February 10, 2013

Dear Apple, we need to talk about iOS security.

Filed under: Security — Tags: , , — martin @ 11:01 am

Dear Apple, we need to talk about iOS security.

First of all, you need to understand that many people out here, with me being one of them, really have a good time living in the closed and well-regulated iOS world that you built for us. The devices work as desired, they are highly reliable, we have working backup and restore, and the platform is free from malware. Everything is very fine, most of the time, at least according to me.

Still, security problems do exist. I have programmed, and just like everyone who has programmed, I have built security holes. Every piece of software contains security holes, gets some fixed and breeds new ones, all the time: Linux, Firefox, Windows, MacOS and of course iOS. Thankfully, there are countless security researchers out there, who research not only open-source software, but also closed systems such as the iOS environment.

Most of the time, security researchers are good guys. Nowadays, we have this thing called responsible disclosure and most reasonable software vendors, including you, have learned to listen to security reports. This majority of researchers takes pride in disclosing security issues. But what about the others? Everyone knows they do exist. Some may use their exploits for criminal activities, others may work for governments.

4852847095_466bc90184_oI had an insight a few years ago. While I was on vacation, jailbreakme.com started to trend on Twitter. Right after breakfast, I went to the website, swiped the slider, and, behold, the phone was jailbroken. A bug in the PDF rendering engine of iOS enabled administrative access for exploit code hidden in a PDF received from the website. I was quite negatively surprised to see my iPhone being exploited through a link on some web site. You fixed this fantastically dangerous exploit in a matter of days and I wondered how long it had been discovered already before it emerged in the form of this jailbreak.

Which brings us from white hat hackers, who diligently report what they have found, and black hat hackers, who abuse their findings for dishonorable motives, to those grey hats, who hold back their findings to earn jailbreak fame. And many end users actually do appreciate those jailbreaks. In other words, they profit directly from withheld security issues, while at the same time, all users have to face the risks from those same withheld security issues.

As far as I can tell, this culture, where users profit from withheld security issues, is unique to iOS. Similar situations, on a smaller scale and with a close focus on warez, may exist around gaming consoles, but iOS is the only general-purpose operating system where security issues regularly have a potential benefit for the user.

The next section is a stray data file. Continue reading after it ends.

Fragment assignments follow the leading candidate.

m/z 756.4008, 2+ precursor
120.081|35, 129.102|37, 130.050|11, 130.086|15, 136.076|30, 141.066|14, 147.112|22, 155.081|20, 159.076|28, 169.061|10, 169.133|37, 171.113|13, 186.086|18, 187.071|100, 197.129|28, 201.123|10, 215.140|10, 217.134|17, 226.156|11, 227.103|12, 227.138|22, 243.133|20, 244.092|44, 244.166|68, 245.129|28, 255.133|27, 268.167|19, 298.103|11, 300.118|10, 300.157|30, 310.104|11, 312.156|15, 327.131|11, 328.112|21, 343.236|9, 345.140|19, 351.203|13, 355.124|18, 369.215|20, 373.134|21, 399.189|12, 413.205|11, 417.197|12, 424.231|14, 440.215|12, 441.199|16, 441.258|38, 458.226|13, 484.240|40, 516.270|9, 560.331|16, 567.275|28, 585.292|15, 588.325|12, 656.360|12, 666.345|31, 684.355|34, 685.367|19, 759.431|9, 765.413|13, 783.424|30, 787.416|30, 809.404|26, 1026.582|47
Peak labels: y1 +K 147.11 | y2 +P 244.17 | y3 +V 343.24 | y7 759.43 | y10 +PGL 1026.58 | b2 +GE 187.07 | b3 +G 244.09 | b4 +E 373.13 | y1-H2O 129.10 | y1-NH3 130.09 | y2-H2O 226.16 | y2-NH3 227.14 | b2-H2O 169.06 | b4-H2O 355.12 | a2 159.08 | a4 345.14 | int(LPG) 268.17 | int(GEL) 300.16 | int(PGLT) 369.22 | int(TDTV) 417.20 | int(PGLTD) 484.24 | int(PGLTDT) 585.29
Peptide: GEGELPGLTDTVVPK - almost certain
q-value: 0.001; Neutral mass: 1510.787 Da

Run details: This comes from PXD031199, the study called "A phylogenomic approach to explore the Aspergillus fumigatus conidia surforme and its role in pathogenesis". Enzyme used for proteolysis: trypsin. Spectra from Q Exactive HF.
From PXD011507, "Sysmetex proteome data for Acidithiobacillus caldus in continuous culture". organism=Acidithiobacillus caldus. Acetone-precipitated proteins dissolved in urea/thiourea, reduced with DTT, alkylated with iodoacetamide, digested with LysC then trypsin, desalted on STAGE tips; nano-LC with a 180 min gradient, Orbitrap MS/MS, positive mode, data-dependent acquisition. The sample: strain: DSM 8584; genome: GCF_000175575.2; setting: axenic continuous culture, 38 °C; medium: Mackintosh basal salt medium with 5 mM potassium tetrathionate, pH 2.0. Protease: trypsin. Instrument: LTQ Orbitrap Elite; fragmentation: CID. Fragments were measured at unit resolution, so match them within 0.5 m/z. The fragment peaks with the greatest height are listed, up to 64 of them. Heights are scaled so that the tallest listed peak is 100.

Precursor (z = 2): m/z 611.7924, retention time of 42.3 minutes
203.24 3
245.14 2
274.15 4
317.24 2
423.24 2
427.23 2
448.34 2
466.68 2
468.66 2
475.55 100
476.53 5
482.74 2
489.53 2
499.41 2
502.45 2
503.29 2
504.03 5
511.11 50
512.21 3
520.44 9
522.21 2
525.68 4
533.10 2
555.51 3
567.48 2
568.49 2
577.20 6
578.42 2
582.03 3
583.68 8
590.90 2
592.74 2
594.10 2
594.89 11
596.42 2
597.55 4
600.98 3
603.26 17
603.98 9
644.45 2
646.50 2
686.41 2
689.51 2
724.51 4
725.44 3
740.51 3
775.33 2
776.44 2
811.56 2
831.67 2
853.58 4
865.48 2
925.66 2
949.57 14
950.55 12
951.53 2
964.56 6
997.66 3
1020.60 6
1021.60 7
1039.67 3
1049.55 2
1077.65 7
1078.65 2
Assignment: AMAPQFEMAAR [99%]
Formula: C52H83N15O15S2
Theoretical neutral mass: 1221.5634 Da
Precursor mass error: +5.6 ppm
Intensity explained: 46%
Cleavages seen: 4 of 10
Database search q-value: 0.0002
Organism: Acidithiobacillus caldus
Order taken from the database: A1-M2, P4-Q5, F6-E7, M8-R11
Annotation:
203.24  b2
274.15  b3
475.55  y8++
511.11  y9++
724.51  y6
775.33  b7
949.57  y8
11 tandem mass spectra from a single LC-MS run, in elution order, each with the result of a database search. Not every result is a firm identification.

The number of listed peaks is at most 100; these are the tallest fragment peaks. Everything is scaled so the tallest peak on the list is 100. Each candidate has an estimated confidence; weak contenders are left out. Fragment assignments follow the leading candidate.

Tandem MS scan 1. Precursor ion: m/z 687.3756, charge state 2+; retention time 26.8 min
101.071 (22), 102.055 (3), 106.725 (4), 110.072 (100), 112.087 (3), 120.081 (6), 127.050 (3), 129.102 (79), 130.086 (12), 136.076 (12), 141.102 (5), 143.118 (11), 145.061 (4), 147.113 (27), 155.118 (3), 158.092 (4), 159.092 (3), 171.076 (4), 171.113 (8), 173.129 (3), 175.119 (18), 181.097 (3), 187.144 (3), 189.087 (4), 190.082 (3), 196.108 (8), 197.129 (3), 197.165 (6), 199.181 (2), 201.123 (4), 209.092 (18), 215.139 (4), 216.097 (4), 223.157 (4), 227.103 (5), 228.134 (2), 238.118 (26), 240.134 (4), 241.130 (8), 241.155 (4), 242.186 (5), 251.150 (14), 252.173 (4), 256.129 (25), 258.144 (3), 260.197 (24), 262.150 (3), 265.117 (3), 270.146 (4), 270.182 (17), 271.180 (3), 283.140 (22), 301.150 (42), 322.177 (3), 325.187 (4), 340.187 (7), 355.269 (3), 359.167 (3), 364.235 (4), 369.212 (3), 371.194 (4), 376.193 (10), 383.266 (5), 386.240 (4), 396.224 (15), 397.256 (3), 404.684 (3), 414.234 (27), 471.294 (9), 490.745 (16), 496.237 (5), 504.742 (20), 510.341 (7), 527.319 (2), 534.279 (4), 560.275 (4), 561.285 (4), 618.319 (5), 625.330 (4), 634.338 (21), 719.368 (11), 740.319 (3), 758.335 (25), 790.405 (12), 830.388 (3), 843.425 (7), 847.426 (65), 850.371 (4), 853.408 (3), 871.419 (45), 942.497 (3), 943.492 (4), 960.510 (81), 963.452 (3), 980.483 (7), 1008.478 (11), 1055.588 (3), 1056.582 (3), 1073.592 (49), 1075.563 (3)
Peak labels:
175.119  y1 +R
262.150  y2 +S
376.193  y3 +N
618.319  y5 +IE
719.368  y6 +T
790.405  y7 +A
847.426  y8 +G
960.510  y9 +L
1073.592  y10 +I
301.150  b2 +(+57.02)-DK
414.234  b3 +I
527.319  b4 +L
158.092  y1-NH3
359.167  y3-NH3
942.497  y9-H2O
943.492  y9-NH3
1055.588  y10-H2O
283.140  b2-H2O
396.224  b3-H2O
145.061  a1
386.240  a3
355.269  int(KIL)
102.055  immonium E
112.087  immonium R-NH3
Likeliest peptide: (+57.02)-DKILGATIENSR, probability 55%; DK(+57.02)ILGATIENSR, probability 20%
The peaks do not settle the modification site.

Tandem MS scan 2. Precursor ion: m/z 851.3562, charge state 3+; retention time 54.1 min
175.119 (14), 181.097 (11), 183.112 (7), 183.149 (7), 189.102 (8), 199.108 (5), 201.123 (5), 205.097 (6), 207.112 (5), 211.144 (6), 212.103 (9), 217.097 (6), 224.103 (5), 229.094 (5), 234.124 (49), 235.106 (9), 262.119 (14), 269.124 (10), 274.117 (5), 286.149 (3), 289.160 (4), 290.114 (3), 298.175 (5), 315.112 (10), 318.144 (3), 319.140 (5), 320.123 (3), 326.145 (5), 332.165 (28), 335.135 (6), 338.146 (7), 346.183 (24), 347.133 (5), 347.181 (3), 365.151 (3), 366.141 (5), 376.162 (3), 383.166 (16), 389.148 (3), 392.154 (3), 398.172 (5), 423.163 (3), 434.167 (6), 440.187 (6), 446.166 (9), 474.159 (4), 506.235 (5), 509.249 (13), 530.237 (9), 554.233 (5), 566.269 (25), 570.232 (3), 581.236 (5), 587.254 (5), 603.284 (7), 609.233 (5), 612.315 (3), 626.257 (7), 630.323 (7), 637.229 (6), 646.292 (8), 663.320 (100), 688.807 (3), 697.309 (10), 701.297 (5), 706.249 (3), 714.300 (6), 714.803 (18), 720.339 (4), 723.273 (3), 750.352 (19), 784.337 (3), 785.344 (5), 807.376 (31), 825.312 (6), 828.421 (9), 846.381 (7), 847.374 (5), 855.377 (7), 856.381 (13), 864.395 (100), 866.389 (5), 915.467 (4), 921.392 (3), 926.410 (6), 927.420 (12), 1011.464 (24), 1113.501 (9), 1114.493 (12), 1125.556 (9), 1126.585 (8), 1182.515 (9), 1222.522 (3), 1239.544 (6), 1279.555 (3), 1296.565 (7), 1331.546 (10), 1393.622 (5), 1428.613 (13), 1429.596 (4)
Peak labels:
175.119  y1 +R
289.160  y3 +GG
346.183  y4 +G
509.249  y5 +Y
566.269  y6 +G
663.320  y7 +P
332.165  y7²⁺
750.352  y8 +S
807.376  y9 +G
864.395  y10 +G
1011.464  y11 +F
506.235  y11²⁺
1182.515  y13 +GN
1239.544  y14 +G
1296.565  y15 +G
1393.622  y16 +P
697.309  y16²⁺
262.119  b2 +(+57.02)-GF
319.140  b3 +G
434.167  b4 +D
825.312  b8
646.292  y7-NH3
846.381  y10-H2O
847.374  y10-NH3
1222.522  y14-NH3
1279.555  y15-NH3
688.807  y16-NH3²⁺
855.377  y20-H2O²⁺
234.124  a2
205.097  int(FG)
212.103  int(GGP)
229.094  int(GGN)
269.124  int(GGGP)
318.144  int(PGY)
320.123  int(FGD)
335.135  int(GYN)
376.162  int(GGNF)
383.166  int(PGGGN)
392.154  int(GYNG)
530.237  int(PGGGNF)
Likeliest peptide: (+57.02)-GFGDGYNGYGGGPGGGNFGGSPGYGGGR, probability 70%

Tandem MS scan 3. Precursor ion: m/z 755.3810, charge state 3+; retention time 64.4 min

Please understand that it would be beneficial for all users of iOS if you ended this misguided culture of withheld security exploits. Please offer a way to run user-supplied software on iOS. You don’t want to find a place in history for having established “that OS” where users regularly waited out security exploits just to see if they can profit from them.

Please be nice and reasonable. Thank you!

(Historical screenshot credit: Micky.! on Flickr, licensed under CC-BY 2.0)

January 7, 2012

Securitygewixe reloaded

Filed under: Security, UNIX/Linux/BSD — Tags: , — martin @ 11:13 am

Die WordPress-Referrer haben mir einen alten Beitrag über OpenBSD-Security nach oben gespült, in dem Linus Torvalds in seiner unnachahmlichen Art damit zitiert wird, daß er die OpenBSD-Entwickler für Securitywixer hält. Leider muß ich ihm zwischenzeitlich zustimmen.

Mich persönlich hat OpenBSD vor 2 Jahren beim Übergang von 4.6 zu 4.7 mit einer weitreichenden Änderung an der Firewallkonfiguration abgehängt, bei der Rewrite- und Filterregeln vereinigt wurden. Theoretisch betrachtet eine Vereinfachung. Praktisch leider mit dem Haken, daß es keinen Migrationspfad gab, um Regeln Zug um Zug umzustellen, denn mit Einführung der neuen Regeltypen waren die alten Regeln nicht mehr verfügbar. Die einzige Möglichkeit war, das gewachsene Regelwerk im Blindflug komplett umzustellen.

Die OpenBSD-Community zuckte mit den Schultern und verwies auf mein Testsystem, auf dem ich die Regeln ja testen kann. Was den Blindflug bei der Inbetriebnahme nicht minderte. Schade. Seitdem verzichte ich bei Installationen, die auch ohne Kopfschmerzen mal ein oder zwei Updates überstehen sollen, auf OpenBSD und greife lieber zu Debian Linux.

October 12, 2010

FTPS vs. SFTP, once and for all.

Filed under: Security — Tags: , — martin @ 11:09 am